Once Ottawa has unambiguously and clearly stated its approach and timelines on First Nations consultation, the Prime Minister should then decide whether or not these projects are in the public interest, once conditions around economic benefit and environmental safety are in place. In the context of the Northern Gateway project decision confirmed by the federal cabinet earlier this year, it is quite evident that the NEB process was simply the beginning of the process but not the end, as once intended in the 1959 National Energy Board Act . Given this reality, the Prime Minister should then facilitate and lead a dialogue between industry, provinces, and First Nations to reach a commercial agreement with a fixed clock time period for negotiation.
The government can determine that the First Nations have an effective veto either through a de jure “high bar” definition of duty to consult, or through a stated unwillingness to enforce pipeline approvals through the sovereign authority of the government. While such a policy would be unpopular in the oil and gas industry, it would at least clarify what the actual protocol is for energy infrastructure development and force project developers to account for First Nations “buy-in” much more aggressively and earlier in the planning cycle.
The government can also determine that there should be no de facto veto by First Nations groups (or provincial/municipal governments) once the duty to consult has been completed and a public interest determination has been made. It would then also need to declare that it will back the public interest determination with the force of the law. Obviously, this would be the preferred position of industry, to know that the duty to consult standard is high and must be met, but once it has been the government will enforce its permitting decisions as it routinely does in the building of public works projects.
Fairly or not, the current perception in industry is that no one knows which of the above two positions are held by the government or either of the opposition parties. Certainly, it is risky for any of the three parties to take a strong stand in either direction. But it is worse to have ambiguity- it doesn’t serve the interest of the First Nations or of industry and has created little more than a regulatory logjam.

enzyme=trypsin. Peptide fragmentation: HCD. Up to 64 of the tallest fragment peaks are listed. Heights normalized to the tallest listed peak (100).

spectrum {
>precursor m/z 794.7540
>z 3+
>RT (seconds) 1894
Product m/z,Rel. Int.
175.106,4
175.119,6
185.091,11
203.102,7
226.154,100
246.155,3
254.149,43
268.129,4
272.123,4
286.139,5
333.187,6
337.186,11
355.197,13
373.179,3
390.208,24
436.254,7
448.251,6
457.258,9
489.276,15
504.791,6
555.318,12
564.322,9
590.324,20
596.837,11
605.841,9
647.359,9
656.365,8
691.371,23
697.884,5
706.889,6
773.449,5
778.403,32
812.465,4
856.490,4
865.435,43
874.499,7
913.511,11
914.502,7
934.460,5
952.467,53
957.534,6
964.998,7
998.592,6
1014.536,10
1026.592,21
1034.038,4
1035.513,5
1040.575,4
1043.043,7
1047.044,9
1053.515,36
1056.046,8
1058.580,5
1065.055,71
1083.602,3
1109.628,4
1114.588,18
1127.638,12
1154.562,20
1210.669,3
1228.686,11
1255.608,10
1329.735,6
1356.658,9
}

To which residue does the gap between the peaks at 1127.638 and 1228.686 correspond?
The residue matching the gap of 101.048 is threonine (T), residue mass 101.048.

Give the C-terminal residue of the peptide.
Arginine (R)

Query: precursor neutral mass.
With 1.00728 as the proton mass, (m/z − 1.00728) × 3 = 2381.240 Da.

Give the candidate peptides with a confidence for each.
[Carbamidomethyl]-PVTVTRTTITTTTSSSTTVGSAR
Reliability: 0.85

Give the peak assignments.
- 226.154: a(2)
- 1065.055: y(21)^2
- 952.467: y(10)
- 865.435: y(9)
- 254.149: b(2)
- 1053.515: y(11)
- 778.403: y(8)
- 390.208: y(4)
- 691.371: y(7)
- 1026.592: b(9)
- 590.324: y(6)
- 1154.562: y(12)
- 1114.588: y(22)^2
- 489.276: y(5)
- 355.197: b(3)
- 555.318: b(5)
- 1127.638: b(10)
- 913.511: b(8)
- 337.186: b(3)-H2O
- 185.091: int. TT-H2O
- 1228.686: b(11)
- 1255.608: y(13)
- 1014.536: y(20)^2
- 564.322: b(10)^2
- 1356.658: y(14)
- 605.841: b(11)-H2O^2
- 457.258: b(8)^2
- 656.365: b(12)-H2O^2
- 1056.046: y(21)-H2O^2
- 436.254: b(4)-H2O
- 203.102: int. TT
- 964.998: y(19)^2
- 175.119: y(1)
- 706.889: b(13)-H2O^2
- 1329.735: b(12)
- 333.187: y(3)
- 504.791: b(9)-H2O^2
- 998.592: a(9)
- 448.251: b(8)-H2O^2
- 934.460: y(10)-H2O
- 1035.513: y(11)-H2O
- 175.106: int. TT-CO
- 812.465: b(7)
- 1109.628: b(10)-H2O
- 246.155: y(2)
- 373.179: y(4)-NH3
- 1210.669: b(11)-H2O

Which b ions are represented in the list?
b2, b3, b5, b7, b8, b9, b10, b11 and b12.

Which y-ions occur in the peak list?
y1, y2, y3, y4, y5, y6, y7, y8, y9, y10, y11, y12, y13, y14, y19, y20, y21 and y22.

Many elements of the above also apply beyond the First Nations, whether in Burnaby where the local government opposes the TransMountain pipeline expansion, or in Eastern Ontario/Western Quebec border towns with respect to Enbridge’s 9B pipeline development. Ultimately, the national public interest must be reconciled with local opposition.
The same risk-taking approach should also apply to climate change policy. The current government has so far opted not to move ahead with GHG regulations for the upstream oil and gas sector, to build on the carbon penalty system introduced by Alberta in 2006. The resistance appears to be driven by two factors. The first is an apparent distaste in some quarters of the government, particularly in the caucus, for GHG policy stemming back to the devastating attacks on Stephane Dion’s “Green Shift” program in the 2008 election. In fairness, that has not prevented government from taking action on emissions from power generation or heavy-duty trucks, but nothing yet on upstream oil and gas.
The second and likely more material cause for the delay is a desire to align the Canadian regulations with the US system. This seems smart at first glance given the vast amount of cross-border trade of commodities and manufactured goods. Yet the US carbon policy debate will ultimately be about coal, while ours will ultimately be about the oil sands. The Obama administration’s regulatory approach to reducing GHG emissions in the coal-fired electric power generation sector is not an obvious model for the oil sands. The oil sands industry would prefer a more simple system that allows for flexibility in meeting GHG emissions reduction requirements, through a carbon tax.